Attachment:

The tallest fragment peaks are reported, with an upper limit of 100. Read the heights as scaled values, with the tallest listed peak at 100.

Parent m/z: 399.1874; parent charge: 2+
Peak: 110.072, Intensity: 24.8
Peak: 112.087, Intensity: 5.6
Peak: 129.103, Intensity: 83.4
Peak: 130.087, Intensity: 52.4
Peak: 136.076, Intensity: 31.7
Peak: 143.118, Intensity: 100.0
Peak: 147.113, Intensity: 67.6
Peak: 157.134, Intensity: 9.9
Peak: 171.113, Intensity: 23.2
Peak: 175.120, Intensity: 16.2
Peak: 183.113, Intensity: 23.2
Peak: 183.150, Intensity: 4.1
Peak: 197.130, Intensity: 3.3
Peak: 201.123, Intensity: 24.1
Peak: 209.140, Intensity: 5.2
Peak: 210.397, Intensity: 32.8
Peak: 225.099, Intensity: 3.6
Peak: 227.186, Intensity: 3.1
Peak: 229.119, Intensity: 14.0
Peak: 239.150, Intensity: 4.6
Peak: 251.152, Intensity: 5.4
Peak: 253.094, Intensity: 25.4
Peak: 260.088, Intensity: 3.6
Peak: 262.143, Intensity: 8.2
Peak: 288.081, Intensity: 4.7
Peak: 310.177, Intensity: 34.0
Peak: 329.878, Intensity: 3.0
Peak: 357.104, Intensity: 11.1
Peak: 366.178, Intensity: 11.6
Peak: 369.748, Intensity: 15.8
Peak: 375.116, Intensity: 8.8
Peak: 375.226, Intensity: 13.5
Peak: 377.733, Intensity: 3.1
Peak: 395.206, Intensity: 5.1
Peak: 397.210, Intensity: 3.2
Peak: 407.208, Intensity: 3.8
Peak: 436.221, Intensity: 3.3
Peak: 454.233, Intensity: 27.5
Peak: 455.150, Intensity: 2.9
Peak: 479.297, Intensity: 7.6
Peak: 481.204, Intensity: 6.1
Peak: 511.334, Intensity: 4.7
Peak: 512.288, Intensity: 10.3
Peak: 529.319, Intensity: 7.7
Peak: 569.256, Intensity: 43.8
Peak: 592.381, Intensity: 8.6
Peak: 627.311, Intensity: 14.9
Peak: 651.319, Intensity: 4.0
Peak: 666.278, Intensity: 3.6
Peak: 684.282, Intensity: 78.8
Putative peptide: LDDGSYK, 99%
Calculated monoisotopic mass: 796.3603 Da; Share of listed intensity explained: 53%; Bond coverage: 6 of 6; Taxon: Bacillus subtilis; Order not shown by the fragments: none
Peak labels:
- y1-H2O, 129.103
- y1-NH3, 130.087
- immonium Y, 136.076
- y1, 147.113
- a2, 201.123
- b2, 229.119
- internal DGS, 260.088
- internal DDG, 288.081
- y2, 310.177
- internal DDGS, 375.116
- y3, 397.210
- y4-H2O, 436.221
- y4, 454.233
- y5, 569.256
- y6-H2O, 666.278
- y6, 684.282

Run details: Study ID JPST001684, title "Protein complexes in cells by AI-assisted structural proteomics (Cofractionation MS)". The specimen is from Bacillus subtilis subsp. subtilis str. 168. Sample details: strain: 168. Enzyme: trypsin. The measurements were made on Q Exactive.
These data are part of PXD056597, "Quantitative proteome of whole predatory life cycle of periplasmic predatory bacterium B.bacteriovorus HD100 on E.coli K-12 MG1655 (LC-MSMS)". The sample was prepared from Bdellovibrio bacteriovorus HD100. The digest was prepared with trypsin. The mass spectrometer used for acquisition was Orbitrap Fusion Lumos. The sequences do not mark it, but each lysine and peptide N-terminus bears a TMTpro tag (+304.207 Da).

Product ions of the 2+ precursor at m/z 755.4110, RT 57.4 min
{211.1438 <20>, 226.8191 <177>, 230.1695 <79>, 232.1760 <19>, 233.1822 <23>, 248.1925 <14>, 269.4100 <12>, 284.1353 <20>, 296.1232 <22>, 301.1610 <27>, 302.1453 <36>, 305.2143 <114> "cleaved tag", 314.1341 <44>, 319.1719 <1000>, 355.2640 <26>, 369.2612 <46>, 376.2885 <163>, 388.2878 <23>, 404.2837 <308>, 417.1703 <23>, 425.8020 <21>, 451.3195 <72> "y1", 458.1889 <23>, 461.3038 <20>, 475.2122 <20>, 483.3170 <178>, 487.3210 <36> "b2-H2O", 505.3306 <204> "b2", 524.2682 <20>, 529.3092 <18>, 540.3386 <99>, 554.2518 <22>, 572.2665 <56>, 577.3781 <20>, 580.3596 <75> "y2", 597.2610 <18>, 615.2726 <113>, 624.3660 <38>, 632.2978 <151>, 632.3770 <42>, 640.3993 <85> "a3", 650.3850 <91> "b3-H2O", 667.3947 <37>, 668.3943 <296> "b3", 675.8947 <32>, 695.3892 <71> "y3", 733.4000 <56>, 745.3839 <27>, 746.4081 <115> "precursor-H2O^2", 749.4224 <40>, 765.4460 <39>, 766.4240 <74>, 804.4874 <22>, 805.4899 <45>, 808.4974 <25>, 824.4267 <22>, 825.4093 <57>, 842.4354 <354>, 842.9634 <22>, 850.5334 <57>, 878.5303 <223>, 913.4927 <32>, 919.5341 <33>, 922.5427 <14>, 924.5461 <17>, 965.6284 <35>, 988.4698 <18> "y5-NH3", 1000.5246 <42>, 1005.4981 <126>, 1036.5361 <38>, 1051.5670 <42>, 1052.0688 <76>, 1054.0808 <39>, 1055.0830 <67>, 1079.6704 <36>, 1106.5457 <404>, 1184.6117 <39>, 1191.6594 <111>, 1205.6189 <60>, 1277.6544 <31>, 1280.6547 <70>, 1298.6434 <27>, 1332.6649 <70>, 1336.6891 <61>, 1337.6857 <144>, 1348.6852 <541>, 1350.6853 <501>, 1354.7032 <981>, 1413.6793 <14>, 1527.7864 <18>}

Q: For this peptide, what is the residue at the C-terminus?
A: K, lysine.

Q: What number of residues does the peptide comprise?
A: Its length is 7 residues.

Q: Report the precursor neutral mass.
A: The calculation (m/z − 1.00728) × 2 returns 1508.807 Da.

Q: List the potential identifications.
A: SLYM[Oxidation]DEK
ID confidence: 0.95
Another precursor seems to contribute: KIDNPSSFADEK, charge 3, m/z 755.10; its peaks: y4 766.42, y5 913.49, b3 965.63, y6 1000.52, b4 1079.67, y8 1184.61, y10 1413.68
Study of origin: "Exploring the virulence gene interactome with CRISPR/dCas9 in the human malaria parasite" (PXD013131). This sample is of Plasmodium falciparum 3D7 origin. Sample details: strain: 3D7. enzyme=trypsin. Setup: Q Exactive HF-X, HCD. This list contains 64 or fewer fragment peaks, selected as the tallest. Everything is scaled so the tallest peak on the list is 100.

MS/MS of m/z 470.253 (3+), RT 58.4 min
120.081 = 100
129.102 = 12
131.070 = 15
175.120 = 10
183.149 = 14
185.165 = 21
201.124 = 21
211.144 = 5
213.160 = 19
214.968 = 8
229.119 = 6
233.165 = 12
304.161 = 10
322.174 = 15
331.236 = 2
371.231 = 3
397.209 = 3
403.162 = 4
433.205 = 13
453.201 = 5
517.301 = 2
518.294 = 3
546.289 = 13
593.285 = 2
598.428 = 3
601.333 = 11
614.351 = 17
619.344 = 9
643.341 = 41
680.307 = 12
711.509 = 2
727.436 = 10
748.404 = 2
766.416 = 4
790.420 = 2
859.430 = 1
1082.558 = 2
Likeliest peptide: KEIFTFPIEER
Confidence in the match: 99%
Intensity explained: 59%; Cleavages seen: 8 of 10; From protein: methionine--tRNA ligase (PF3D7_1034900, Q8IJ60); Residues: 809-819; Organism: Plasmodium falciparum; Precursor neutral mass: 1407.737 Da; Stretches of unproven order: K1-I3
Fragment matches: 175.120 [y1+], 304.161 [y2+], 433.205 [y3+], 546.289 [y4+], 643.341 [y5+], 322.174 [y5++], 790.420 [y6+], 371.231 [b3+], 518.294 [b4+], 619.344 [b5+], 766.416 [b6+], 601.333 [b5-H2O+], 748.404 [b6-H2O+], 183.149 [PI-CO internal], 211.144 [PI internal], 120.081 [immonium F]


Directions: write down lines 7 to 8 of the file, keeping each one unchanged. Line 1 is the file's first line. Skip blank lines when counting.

Peak: 136.076, Intensity: 31.7
Peak: 143.118, Intensity: 100.0